5 Songs, 36 Minutes

EDITORS’ NOTES

Though it was precipitated by the massive success of its predecessor, Swiss Movement, Much Les is the real breakthrough record of McCann’s career. It was the beginning of his studio collaboration with producer Joel Dorn, who would become framer, benefactor, and enthusiastic friend to McCann’s music for the rest of his life. McCann had always possessed an exceptional ear and musical panache, but Dorn updated the pianist’s sound for the '70s, making it deeper, darker, and juicier. Much of the album’s dark velvet atmosphere can be credited to the rhythm section of bassist Leroy Vinnegar and drummer Donald Dean, augmented here by string arrangements courtesy of William S. Fischer. Though the album contains several slabs of the boogaloo-inflected funk upon which McCann had built his reputation —“Doin’ That Thing,” “Burnin’ Coal” and “Love for Sal” are all amazing — the centerpiece is undoubtedly “Benjamin,” a score for an opium-den funeral. The introductory figure is so dank and ominous that Mobb Deep looped it in 1995 as the basis for their crime rap anthem “Right Back At You.”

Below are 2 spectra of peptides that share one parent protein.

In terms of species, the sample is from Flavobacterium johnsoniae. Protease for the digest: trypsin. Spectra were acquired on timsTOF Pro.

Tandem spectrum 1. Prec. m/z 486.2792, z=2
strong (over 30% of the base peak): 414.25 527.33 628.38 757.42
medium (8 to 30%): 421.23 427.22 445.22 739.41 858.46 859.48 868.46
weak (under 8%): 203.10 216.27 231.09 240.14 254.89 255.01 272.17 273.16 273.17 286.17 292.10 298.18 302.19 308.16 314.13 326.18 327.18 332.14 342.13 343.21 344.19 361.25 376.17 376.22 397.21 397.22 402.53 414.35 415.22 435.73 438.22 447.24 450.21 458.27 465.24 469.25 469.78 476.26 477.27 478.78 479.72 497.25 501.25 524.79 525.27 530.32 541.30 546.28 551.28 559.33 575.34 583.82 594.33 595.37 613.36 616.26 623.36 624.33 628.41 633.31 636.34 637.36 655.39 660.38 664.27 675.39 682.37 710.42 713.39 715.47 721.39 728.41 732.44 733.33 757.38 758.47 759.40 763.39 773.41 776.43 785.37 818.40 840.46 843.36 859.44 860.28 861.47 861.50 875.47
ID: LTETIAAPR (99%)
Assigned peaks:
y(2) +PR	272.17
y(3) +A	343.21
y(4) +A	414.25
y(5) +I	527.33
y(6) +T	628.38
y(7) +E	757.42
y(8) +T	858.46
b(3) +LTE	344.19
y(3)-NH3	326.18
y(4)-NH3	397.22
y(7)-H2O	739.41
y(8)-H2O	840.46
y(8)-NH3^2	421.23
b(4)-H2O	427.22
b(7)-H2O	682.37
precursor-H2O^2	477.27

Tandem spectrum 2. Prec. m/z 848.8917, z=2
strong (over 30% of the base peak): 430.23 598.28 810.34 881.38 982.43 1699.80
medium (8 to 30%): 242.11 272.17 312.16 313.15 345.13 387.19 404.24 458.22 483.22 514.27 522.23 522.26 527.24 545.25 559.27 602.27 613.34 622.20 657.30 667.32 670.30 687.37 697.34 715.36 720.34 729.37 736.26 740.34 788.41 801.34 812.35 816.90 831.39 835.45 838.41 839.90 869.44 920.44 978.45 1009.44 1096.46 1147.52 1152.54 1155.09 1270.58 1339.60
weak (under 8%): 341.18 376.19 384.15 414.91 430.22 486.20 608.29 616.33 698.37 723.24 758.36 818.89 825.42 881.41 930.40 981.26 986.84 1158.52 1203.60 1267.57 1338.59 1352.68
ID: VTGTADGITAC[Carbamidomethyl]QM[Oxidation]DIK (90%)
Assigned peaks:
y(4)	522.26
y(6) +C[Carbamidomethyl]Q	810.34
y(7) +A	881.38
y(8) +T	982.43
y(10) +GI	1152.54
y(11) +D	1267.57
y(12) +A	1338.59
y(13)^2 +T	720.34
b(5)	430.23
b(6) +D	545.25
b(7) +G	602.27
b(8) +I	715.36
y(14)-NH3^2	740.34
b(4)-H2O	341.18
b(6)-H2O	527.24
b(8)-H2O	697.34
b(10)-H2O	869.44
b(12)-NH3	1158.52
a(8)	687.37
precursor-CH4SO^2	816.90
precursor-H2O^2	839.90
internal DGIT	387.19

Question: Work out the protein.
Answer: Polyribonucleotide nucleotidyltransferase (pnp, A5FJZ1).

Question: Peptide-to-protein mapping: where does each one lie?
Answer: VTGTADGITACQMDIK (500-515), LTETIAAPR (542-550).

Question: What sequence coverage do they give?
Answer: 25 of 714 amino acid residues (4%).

EDITORS’ NOTES

Though it was precipitated by the massive success of its predecessor, Swiss Movement, Much Les is the real breakthrough record of McCann’s career. It was the beginning of his studio collaboration with producer Joel Dorn, who would become framer, benefactor, and enthusiastic friend to McCann’s music for the rest of his life. McCann had always possessed an exceptional ear and musical panache, but Dorn updated the pianist’s sound for the '70s, making it deeper, darker, and juicier. Much of the album’s dark velvet atmosphere can be credited to the rhythm section of bassist Leroy Vinnegar and drummer Donald Dean, augmented here by string arrangements courtesy of William S. Fischer. Though the album contains several slabs of the boogaloo-inflected funk upon which McCann had built his reputation —“Doin’ That Thing,” “Burnin’ Coal” and “Love for Sal” are all amazing — the centerpiece is undoubtedly “Benjamin,” a score for an opium-den funeral. The introductory figure is so dank and ominous that Mobb Deep looped it in 1995 as the basis for their crime rap anthem “Right Back At You.”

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